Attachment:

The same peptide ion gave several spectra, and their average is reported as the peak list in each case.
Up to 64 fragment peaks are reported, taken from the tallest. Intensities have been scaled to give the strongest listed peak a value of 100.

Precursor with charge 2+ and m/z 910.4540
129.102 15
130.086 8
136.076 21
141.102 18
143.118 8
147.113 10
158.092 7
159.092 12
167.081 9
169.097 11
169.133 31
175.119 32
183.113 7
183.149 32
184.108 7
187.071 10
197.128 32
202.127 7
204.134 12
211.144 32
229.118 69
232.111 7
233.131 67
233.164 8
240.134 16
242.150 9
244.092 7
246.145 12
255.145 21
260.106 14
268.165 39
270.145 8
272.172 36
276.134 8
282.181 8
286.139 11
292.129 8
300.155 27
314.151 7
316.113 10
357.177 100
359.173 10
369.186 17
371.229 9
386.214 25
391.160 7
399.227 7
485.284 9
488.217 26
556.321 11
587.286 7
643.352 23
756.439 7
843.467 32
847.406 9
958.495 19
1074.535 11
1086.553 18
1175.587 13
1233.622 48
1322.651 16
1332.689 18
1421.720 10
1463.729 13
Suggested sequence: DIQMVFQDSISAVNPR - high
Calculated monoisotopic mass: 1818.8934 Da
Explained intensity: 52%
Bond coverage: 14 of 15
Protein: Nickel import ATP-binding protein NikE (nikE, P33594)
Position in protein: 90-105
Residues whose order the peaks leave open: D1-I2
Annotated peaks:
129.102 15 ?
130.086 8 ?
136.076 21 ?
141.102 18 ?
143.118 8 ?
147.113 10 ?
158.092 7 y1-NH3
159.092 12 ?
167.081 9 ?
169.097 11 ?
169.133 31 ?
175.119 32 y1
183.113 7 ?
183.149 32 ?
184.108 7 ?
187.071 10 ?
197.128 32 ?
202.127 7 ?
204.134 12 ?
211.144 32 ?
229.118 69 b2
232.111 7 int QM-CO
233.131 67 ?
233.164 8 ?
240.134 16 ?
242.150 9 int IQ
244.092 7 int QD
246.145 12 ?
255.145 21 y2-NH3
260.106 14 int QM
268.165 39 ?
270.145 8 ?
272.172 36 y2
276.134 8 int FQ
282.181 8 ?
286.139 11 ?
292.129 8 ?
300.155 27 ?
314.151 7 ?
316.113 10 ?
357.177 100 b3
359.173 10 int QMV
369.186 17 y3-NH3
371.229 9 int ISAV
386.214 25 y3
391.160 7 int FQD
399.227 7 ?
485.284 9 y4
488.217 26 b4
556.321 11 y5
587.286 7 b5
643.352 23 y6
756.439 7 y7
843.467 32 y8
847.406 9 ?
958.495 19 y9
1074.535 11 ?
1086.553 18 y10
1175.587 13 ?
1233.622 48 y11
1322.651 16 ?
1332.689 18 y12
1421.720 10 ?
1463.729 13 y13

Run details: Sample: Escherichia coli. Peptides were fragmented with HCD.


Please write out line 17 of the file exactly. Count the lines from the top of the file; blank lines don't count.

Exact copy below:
183.149 32